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It's "World Radio Day." Show us what your radio looks like.

Just about every day of the year has something for some niche group out there.

Do you like peanut butter? There's a dayfor that.

Don't like to wear socks? Wave your sock-free freak flag every year on May 8.

Today is our day. 

It's "World Radio Day" as declared by UNESCO:

World Radio Day was first proclaimed by the UNESCO General Conference in 2011 following a proposal from Spain, with the goal of raising greater awareness among the public and the media of the importance of radio; encouraging decision makers to establish and provide access to information through radio; as well as enhancing networking and international cooperation among broadcasters.

We can get into that.

To show our support of this day, we asked folks to share pictures of their radios. Scroll through the images above to see some of them, and share yours using the hashtag #ShowUsYourRadio or #WorldRadioDay.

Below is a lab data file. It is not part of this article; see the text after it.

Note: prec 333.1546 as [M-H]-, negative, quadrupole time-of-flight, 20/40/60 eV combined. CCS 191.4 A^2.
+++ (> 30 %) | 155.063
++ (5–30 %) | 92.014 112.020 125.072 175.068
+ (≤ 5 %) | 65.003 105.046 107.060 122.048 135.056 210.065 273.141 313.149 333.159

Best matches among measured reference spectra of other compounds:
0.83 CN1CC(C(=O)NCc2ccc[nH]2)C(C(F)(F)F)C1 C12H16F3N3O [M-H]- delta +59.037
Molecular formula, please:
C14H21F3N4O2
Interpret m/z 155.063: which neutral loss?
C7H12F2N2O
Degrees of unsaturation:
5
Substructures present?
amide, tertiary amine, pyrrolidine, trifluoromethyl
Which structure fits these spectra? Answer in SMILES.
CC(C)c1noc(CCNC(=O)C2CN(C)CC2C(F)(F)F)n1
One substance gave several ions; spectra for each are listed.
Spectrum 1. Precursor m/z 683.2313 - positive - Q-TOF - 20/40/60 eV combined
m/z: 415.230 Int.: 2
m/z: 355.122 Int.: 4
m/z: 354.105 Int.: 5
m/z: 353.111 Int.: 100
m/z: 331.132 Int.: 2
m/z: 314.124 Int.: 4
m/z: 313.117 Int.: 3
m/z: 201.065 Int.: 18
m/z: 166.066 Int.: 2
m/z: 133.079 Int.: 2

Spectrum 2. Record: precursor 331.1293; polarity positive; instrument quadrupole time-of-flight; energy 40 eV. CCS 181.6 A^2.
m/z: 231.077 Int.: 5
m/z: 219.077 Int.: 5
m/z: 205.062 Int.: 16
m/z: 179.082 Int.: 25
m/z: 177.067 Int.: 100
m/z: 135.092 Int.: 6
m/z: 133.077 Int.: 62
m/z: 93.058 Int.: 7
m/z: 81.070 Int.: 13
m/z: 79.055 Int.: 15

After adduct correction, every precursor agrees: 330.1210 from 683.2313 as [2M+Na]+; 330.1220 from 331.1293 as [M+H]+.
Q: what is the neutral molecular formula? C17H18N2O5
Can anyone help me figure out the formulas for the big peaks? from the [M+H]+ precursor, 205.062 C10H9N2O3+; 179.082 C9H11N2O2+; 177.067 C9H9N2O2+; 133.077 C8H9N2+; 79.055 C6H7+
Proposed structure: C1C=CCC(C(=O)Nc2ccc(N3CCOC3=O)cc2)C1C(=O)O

UN Secretary-General Ban Ki-moon shared this message saying "radio matters to youth around the world.":


And here are a few stats from UNESCOthat show how radio listening is changing (how about a few more smart phone photos in the slideshow above?):

  • There are over 2.4 billion radio receivers and over 51,000 radio stations worldwide.
  • Even in developing countries, at least 75% of households have access to radio.
  • In the United States, the percentage of 13 to 35 year olds listening to online radio is now equal to that of traditional radio.
  • In the United States, of those aged between 18 and 34 years of age, 90.3 % said they listened to the radio every week, which means 65.2 million young people listened to the radio.
  • In the United States, 23% of 13 to 35 year olds spend their weekly music listening time streaming radio while driving, up 17% from a year ago.
  • The amount of time spent listening to internet radio now matches the time spent listening to traditional AM/FM radio, which declined 2% over the last year.

Mark Brush was the station's Digital Media Director. He succumbed to a year-long battle with glioblastoma, an aggressive brain cancer, in March 2018. He was 49 years old.